KANSAS CITY, Mo. -- This city, one of only a handful of jurisdictions to pass term limitation laws, took the plunge in November 1990.
By a majority of 57 percent, voters pulled the lever for term limits, and in so doing pulled the plug on a stuck-in-a-rut City Council. Unlike some jurisdictions, Kansas City didn't "grandfather" in the sitting politicians.
By setting a deadline of eight years in office, the people effectively terminated nine of the council's 13 members. The quadrennial councilmanic election fell on March 26, 1991, and thus only those who had won their first terms in 1987 could file for re-election.
"I think Kansas City is a better place for it," said longtime political activist Steve Glorioso.
Political scientist Dale Neuman calls term limitation "a bad idea whose time has come" but concedes that the new Kansas City Council seems to function better than the old one.
Henry E. Lyons, the guiding light behind the two-term referendum, said, "When I compare newspaper reports from before to what I read now, it's a world of difference: no scandals, no one going to jail. It's just tremendous."
The strongest opposition to Mr. Lyons' campaign came from those who argued that term limitation was a ploy to reduce representation of the minority community. Those fears proved unfounded.
The old council had three women, one Hispanic and four blacks. All four blacks and the Hispanic had served two terms. In March the voters elected five women, one Hispanic and five blacks, including Mayor Emanuel Cleaver, who holds the 13th council seat.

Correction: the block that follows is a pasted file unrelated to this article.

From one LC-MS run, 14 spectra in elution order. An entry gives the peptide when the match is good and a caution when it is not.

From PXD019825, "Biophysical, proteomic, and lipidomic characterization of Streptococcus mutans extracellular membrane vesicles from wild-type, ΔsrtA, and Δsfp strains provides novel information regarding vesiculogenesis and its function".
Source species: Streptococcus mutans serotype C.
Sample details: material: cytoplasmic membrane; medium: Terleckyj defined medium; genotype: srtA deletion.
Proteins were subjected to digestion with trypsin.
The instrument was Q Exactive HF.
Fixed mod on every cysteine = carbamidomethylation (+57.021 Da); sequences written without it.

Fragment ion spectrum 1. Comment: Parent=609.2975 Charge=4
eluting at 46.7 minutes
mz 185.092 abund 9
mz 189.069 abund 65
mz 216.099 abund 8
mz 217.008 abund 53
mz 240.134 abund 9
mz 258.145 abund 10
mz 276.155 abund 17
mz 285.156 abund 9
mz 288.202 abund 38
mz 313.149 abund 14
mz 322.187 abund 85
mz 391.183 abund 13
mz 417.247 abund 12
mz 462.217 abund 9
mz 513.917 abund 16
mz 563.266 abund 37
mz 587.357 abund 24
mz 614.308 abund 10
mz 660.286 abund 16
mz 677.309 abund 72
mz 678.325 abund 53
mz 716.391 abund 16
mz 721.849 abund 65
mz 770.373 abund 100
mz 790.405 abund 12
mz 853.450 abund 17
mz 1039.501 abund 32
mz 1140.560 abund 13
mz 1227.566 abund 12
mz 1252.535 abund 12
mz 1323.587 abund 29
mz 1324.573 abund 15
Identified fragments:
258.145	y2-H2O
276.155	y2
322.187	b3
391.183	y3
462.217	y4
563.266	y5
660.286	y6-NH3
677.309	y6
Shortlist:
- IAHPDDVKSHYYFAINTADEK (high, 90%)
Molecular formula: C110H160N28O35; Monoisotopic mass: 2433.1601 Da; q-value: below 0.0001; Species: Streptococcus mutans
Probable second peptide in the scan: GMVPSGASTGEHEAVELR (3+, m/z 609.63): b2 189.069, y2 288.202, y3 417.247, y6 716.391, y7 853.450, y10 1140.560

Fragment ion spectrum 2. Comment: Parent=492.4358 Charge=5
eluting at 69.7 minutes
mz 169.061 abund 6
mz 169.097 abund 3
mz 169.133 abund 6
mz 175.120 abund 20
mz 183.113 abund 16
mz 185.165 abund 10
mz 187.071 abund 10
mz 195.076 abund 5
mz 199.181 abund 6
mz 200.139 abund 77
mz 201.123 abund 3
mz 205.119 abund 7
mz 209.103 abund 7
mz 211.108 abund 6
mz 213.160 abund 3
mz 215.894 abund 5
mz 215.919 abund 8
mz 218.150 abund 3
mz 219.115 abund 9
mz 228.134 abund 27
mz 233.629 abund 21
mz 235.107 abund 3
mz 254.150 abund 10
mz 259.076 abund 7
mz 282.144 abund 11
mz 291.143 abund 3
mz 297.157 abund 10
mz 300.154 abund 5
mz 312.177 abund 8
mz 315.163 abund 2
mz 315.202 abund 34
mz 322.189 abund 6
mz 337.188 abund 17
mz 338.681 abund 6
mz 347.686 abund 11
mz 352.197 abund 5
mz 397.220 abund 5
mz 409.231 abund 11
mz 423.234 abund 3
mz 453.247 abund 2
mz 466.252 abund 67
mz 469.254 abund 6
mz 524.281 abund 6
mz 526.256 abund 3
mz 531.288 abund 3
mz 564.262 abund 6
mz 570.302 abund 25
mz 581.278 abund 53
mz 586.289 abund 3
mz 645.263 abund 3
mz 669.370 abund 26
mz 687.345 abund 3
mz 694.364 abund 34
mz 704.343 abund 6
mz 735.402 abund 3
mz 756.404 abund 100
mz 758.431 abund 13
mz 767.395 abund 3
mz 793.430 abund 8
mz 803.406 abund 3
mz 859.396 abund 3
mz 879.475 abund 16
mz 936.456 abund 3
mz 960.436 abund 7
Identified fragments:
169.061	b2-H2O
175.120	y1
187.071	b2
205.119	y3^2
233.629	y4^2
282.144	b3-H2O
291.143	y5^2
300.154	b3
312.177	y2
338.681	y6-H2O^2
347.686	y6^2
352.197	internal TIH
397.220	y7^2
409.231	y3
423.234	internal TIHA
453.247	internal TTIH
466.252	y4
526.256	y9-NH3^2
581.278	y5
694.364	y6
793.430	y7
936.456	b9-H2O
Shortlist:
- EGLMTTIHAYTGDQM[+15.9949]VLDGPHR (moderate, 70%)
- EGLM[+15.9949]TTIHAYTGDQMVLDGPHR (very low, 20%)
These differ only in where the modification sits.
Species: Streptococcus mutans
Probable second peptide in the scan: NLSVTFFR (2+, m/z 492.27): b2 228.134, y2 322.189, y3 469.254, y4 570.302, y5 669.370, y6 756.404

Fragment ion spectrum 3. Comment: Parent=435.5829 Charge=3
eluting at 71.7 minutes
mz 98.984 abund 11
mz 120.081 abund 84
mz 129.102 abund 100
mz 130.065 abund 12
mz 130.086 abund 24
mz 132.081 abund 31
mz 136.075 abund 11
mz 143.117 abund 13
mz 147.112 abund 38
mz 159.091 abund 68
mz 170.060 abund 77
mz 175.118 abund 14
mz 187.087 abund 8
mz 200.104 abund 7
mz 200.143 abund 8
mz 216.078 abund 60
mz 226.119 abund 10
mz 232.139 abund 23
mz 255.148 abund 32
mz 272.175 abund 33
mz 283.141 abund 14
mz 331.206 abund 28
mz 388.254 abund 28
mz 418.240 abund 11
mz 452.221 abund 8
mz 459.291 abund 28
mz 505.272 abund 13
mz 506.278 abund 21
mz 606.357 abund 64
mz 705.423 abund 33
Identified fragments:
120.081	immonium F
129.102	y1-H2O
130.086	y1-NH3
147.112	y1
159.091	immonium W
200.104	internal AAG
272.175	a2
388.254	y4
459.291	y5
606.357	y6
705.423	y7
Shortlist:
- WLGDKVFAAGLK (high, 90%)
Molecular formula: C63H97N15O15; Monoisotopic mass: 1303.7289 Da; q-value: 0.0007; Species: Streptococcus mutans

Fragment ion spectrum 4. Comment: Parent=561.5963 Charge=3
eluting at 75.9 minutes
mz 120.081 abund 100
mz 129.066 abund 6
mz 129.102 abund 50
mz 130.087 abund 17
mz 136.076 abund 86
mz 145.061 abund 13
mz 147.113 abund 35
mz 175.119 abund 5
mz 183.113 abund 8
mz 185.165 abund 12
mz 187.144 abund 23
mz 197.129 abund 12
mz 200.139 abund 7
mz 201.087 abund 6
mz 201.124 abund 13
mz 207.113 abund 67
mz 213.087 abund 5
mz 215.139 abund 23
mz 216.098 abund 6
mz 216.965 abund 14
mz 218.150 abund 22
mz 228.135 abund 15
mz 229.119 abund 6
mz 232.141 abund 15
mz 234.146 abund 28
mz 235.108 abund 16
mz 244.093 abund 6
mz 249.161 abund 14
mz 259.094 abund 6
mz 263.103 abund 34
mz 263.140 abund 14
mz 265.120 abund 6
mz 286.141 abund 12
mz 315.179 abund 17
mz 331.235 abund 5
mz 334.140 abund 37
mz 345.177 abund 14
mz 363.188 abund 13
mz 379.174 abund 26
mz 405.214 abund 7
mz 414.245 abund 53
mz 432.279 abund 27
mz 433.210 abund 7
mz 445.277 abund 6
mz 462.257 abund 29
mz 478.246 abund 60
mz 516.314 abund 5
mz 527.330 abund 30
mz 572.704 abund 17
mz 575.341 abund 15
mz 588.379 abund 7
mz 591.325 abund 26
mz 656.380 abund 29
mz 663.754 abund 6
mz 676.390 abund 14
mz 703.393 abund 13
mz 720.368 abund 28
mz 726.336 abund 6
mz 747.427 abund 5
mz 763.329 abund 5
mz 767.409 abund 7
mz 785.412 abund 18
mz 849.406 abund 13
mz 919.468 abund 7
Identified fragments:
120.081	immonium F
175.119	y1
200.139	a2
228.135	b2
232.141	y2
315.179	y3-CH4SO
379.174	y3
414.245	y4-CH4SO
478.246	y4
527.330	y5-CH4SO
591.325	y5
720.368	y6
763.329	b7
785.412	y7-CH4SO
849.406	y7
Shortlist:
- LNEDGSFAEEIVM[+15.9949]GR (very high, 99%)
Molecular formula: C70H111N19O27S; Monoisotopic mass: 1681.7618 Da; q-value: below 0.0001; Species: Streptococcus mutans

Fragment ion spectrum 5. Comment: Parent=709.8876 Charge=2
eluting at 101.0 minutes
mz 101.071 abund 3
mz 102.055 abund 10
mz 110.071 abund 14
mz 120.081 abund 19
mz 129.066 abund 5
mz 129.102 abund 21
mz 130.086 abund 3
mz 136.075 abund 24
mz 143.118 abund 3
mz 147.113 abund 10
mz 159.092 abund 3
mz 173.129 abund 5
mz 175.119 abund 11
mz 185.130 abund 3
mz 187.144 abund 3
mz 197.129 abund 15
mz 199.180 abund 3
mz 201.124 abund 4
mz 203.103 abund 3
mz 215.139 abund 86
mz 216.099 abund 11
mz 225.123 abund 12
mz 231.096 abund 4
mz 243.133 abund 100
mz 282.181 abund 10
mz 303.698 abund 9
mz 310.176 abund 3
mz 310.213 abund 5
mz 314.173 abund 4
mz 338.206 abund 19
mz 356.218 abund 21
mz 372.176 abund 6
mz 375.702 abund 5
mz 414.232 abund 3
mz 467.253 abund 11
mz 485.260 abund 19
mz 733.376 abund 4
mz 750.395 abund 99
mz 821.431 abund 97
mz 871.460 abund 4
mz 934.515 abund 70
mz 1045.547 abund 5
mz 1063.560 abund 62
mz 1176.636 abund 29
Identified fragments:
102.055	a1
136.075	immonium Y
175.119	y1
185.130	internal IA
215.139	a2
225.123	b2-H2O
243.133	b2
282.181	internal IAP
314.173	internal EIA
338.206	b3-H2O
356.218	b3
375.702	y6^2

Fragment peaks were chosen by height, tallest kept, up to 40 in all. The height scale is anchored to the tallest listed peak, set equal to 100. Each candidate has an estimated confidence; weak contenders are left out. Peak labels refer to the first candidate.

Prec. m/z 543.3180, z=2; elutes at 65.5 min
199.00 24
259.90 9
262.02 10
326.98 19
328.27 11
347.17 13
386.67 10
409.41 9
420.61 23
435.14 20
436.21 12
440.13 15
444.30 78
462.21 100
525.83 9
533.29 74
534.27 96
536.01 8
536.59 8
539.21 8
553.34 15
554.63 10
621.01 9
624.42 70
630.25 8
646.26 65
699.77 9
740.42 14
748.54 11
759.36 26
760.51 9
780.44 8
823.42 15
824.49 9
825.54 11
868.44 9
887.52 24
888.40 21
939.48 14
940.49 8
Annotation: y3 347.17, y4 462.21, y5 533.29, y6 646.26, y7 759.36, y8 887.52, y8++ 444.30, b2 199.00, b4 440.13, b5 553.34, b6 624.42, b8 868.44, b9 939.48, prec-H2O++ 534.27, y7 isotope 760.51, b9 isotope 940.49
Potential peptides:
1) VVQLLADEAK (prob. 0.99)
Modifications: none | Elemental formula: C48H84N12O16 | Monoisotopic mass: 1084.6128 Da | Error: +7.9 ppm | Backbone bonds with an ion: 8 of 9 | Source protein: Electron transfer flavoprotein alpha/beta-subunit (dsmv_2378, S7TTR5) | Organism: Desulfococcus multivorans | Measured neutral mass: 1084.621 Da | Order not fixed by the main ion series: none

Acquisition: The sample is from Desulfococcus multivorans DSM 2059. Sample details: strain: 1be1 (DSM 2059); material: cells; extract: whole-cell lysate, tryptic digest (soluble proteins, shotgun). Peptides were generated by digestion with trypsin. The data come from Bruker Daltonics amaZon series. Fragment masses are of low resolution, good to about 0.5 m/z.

Referendum backers hoped that by reducing the power of incumbents, more citizens would be encouraged to run for office. They got their wish: More candidates filed for council seats than ever before.
Former Councilman Mark Bryant opposed term limitation when it was proposed and hasn't changed his mind.
"No one who has not been a city employee is capable of understanding the intricacies of City Hall in a major metro area on the day he is elected," he said. "And it takes anywhere from six months to two years just to learn your way around."
On the other hand, former Councilman Bob Lewellen at first resented being forced to give up his seat but now thinks that the principle is just.
"Politicians lose their drive and enthusiasm for new ideas," Mr. Lewellen said. Once the political system starts to adapt to the idea that there is a limit on all terms, including state and federal offices, he said, it will grow more hospitable to change.